"Decision To Go Back To The Drawing Board"
Lame monkey show
- Takase Kunio (Hachioji City)
Two Fridays ago, after weeks of wrangling over the ever-rising price and gargantuan dimensions of the new National Stadium, Prime Minister Abe Shinzo announced that the Tokyo Olympic effort would abandon the Zara Hadid "bicycle helmet" design in favor of...nothing.
Well not exactly nothing. Back to a blank sheet of paper (in J. - hakushi) upon which...someone will drawn up new plans answering...well, actually nobody knows what the criteria are that the new design for the new stadium must meet, only that it cannot cost as much as the Hadid design and has to fit 80,000 spectators, maybe. Oh, and it has to be ready in less than five years. And it might have to keep spectators and athletes from keeling over from heat stroke despite daily shade temperatures of 35 degrees...maybe.
That no one to date has taken a fall -- or even personal responsibility -- for the selection of the stadium design has wounded Prime Minister Abe Shinzo and exposed the emptiness of his and his party's promises of bringing professionalism back to Japanese government. The PM directly appointed two very close political allies -- his former faction boss Mori Yoshiro and Member of the House of Representatives Shimomura Hakubun -- to the private and ministerial posts with the greatest influence over the 2020 Olympics project. Push came to shove over the stadium's costs in the inconvenient person of Tokyo Metropolitan Governor Masuzoe Yoichi who balked at the size of Tokyo's share of the final bill. Rather than demonstrating the PM's wisdom in having picked archetypal conservative's conservative men's men, the pair of Abe Best Friends Forever Mori and Shimomura retreated to pre-adolescent pointing of fingers at each other as the one responsible for promoting an unwanted trophy stadium. Oh, yes, and at the looming, terrifying form of architect Ando Tadao, who had led the architectural subcommittee of the wise person's group overseeing the Olympic bid.
The unwillingness of anyone of authority to stop the juggernaut of the stadium plan even as project costs and public hatred of the design soared led several critics of the project, including Governor Masuzoe, to draw parallels between the increasingly hopeless stadium project and Japan's march to war in the 1930s and 40s (Link - J). To too many, the constant hot potato passing and failure to confront the situation squarely was like the ever-receding horizon of a final security perimenter toward which the Imperial armies kept marching, marching, marching... with automatic approvals at each step from men with fine titles but without a scintilla of a responsibility or remorse.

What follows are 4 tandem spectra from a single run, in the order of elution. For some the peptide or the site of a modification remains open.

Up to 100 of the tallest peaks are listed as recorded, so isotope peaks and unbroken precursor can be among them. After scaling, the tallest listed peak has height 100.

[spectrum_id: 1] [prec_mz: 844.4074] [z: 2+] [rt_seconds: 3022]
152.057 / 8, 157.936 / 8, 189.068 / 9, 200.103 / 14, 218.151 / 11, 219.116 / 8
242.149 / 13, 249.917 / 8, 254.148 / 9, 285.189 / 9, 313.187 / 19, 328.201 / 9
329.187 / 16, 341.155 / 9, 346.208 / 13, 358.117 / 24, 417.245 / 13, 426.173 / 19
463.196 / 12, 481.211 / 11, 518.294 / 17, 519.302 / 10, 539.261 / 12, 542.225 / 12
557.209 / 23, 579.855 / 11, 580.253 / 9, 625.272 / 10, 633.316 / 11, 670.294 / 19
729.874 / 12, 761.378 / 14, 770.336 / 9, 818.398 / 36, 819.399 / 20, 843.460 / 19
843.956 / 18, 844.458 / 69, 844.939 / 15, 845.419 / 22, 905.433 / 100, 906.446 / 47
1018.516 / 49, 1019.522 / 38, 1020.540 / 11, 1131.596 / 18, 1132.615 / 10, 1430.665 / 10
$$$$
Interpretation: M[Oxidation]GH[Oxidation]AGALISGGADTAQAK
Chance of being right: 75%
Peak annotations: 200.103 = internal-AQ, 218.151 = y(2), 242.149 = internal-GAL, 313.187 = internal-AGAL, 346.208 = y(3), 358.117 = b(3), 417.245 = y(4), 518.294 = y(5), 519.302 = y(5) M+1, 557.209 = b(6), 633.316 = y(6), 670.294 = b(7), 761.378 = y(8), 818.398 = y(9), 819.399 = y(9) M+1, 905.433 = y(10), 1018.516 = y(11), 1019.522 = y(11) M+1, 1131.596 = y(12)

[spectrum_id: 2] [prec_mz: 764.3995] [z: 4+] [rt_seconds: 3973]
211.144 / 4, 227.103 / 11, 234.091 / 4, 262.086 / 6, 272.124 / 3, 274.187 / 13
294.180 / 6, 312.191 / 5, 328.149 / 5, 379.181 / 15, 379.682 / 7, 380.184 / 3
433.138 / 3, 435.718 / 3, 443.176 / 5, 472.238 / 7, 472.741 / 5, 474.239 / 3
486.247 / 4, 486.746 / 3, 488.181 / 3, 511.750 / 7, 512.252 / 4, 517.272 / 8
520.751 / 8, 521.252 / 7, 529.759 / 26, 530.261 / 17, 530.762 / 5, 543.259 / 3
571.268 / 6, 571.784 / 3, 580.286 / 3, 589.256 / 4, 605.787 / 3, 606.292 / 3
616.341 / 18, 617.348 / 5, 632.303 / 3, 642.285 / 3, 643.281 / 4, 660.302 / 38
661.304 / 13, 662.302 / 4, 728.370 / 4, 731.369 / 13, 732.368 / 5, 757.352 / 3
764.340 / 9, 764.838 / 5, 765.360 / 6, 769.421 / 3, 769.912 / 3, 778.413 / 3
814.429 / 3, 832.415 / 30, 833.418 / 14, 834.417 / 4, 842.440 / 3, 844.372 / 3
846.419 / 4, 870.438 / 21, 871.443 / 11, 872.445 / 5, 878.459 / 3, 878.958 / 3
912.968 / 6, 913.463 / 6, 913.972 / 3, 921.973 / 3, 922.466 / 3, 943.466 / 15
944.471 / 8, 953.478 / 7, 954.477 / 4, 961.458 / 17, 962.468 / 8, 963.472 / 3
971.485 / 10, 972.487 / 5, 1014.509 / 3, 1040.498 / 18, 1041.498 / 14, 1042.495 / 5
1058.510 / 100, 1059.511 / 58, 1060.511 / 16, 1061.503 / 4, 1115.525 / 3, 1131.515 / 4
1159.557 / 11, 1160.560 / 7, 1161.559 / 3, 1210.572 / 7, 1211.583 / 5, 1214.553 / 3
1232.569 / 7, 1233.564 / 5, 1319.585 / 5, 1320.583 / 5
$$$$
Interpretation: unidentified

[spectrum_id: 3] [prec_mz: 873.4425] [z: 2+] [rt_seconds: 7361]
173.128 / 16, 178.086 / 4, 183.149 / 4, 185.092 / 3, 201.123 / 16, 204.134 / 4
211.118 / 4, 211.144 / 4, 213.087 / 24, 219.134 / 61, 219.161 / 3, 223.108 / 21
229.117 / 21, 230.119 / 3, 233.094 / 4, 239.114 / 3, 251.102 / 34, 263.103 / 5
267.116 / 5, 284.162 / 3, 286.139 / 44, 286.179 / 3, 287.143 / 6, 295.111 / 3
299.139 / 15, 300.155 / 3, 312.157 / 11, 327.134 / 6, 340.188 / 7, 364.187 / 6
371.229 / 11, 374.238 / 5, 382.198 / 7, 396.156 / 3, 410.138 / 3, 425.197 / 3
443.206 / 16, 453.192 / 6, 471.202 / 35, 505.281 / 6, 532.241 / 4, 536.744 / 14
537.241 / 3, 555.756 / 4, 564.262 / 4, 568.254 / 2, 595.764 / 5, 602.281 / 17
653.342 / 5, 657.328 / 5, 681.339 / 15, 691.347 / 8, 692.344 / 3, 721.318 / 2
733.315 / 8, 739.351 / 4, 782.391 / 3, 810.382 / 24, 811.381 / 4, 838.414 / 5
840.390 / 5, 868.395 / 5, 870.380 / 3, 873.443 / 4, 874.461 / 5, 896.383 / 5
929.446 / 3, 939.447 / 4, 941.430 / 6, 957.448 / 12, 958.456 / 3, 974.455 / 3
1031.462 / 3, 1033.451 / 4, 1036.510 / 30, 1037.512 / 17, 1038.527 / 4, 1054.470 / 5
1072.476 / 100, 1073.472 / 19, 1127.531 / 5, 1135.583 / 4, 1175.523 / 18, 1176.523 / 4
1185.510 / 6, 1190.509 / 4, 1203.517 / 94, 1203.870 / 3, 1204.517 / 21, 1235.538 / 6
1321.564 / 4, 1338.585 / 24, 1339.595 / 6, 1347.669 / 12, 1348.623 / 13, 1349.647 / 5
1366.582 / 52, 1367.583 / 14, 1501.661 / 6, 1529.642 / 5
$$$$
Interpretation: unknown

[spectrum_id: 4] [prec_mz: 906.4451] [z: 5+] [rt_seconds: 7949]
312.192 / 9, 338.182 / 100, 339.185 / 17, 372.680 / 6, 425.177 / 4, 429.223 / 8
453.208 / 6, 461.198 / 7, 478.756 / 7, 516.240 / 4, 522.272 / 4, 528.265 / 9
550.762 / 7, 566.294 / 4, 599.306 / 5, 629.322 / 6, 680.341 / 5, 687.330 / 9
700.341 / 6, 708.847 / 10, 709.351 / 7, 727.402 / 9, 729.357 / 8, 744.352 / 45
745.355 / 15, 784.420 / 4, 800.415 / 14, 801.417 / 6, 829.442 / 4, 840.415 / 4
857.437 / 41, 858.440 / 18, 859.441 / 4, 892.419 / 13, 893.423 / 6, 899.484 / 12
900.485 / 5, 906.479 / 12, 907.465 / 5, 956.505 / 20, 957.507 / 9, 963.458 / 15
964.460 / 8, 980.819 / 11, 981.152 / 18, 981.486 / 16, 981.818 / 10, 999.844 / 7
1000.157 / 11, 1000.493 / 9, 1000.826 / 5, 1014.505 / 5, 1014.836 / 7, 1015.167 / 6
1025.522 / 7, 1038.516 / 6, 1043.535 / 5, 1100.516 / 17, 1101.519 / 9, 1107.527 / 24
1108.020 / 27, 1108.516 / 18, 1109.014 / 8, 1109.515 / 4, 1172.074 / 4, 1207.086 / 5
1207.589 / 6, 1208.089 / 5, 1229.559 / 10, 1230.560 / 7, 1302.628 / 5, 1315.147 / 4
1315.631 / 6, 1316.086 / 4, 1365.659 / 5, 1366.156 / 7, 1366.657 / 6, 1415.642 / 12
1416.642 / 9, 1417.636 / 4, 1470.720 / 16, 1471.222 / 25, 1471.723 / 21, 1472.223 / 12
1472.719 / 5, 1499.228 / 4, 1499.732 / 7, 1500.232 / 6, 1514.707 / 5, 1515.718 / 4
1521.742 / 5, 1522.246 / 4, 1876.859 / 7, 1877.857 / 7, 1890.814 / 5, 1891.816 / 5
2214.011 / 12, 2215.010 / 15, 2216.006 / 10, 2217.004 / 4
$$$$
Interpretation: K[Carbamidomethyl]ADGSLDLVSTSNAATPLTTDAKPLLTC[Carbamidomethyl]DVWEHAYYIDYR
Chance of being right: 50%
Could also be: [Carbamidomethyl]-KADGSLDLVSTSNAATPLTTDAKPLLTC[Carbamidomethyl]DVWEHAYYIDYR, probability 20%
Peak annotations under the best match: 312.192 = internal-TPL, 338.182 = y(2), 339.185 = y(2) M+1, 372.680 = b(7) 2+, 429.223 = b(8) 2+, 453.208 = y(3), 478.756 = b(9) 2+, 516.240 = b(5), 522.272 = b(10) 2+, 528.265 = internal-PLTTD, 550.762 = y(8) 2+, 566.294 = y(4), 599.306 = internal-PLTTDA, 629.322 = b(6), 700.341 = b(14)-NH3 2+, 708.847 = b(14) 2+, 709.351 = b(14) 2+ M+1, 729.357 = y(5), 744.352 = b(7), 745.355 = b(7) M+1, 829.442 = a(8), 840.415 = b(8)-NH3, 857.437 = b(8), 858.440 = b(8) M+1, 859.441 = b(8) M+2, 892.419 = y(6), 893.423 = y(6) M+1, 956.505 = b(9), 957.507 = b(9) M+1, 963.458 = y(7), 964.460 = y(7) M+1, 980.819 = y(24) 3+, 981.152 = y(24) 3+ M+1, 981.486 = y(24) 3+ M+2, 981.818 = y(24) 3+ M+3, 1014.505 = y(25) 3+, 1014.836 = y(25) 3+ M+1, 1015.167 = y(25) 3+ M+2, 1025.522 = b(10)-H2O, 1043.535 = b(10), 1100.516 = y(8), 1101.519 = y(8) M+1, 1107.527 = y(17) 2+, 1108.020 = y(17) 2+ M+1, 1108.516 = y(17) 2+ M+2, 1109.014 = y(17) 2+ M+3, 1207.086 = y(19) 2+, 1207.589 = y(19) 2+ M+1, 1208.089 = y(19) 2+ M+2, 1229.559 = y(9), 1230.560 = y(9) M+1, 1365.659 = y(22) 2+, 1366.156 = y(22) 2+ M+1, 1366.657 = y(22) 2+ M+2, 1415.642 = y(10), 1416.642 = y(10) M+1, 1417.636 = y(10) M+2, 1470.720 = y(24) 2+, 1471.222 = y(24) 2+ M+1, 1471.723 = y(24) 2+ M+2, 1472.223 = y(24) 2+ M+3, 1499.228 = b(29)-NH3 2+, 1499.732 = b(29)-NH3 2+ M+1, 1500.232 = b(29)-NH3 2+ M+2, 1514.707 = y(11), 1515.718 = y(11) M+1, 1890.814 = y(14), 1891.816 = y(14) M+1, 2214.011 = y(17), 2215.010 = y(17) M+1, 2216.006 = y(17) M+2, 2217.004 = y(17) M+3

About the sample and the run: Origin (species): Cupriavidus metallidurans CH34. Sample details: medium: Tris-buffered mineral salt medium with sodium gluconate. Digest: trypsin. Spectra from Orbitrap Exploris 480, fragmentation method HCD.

Not an image one can welcome, not in this 70th anniversary year of the firebombing of Tokyo, the destruction of Japan's cities, the Battle of Okinawa, the nuclear bombings of Hiroshima and Nagasaki, Japan's surrender and the beginning of the Occupation. Not to mention right in the middle of the Diet's consideration of legislation ending a 50 year understanding that collective self defense -- the right to engage in military on behalf of another country anywhere in the world -- is unconstitutional.
The person ultimately responsible for this debacle? Prime Minister Abe of course. He appointed these gentlemen (and they are all men) to their posts. He has not to this point managed to eke a resignation out of a single one of them.
All of which stimulated Tokyo Shimbun reader Takase to compose the above bitter senryu. The author is seeing the scene as if it being played out upon stage, with the stage hand lifting up and flipping over the paper on which the name of the second act of the drama is written. The new scene has the impressive-sounding all-kanji name of Hakushi Ketsudan ("Decision of the White Sheet").
However, looking at the stage, all the author sees are monkeys dressed in kimono, pretending to do a play. It is saru shibai -- "monkey theater."
The twist comes in that latter phrase. Saru shibai has a second, derisive meaning of acts done incompetently, pathetically and with all the sense wrung out of them.
A proper English colloquialism for saru shibai would be "lame" -- and the performances of every supposed adult in this drama has indeed been lame.
And don't even get me started on the selection of the designs for the official logos of the 2020 Olympics and Paralympics. I have elsewhere characterized these fine artistic statements as "Soviet Constructivism beats up Robert Indiana in a dark alleyway."
The senryu by Takase Kunio can be found on page 5 of the Saturday, July 25 morning edition of the Tokyo Shimbun.